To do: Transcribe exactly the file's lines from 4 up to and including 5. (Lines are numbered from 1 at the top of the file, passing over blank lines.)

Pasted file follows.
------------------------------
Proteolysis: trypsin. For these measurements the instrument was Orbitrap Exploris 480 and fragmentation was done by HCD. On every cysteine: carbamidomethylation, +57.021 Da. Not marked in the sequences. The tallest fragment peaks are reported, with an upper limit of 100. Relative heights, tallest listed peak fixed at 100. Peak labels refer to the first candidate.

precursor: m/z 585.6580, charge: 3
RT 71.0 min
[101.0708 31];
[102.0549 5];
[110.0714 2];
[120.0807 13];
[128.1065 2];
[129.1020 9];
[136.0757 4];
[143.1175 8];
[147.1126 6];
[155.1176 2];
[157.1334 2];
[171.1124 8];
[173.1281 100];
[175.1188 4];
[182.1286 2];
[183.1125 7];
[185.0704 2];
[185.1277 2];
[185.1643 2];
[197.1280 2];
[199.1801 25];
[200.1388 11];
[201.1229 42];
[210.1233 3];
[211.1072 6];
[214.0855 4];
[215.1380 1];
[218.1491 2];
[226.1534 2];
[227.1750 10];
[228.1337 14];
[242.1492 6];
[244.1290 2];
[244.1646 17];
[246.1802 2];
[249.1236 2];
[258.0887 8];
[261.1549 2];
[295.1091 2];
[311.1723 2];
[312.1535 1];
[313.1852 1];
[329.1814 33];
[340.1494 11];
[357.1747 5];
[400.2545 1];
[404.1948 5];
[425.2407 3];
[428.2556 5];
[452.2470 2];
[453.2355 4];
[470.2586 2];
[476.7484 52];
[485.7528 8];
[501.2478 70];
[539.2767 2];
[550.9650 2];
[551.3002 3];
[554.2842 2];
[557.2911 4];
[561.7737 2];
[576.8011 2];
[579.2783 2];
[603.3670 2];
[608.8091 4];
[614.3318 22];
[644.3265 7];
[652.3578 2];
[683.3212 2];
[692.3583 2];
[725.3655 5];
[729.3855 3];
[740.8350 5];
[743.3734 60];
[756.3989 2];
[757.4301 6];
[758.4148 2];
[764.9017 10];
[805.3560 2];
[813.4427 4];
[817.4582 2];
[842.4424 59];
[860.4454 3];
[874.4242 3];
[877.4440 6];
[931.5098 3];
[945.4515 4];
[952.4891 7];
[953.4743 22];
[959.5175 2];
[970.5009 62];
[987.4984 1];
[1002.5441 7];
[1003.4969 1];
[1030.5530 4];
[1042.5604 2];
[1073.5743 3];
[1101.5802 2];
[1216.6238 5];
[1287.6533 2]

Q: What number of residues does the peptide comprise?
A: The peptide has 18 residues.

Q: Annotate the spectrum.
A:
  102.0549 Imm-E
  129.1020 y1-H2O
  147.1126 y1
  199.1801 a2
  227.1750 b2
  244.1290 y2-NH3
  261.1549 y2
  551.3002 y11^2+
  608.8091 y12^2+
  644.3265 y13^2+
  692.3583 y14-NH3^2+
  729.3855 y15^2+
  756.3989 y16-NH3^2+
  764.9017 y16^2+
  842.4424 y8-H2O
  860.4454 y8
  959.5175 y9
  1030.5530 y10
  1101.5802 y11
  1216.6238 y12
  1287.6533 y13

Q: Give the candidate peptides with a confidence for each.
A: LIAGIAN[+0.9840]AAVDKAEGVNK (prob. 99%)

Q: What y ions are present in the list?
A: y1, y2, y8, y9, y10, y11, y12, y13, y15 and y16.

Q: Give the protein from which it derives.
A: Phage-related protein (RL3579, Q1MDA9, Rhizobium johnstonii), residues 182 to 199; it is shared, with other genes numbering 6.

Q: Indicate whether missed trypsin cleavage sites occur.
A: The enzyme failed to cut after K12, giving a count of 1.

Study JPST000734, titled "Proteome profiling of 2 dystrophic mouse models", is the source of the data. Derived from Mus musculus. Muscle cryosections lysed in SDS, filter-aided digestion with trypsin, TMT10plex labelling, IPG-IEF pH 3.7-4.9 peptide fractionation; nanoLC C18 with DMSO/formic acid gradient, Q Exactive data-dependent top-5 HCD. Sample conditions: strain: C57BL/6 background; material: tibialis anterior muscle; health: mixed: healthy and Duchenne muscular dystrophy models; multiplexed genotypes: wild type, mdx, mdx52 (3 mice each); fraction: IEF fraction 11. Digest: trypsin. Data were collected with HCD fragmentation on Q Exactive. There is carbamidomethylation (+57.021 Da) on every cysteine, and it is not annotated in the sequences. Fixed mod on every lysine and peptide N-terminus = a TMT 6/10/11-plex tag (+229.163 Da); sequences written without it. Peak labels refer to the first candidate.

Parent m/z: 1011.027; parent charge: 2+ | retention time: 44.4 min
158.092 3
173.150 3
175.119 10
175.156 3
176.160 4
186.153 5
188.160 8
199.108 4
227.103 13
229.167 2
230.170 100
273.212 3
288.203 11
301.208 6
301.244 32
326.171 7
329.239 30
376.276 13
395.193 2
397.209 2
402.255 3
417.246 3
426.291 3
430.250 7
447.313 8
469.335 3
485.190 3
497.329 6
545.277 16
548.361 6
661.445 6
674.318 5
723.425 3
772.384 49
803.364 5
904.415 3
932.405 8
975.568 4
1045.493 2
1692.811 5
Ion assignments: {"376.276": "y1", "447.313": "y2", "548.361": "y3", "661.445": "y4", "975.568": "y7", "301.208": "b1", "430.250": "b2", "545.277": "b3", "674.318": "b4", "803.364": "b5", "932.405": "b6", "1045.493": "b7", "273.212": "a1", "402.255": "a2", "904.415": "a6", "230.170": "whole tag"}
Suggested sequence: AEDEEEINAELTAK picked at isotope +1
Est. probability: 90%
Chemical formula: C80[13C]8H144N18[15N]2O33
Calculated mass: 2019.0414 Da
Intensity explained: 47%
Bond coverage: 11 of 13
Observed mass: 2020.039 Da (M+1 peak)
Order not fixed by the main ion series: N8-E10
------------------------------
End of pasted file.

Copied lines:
[101.0708 31];
[102.0549 5];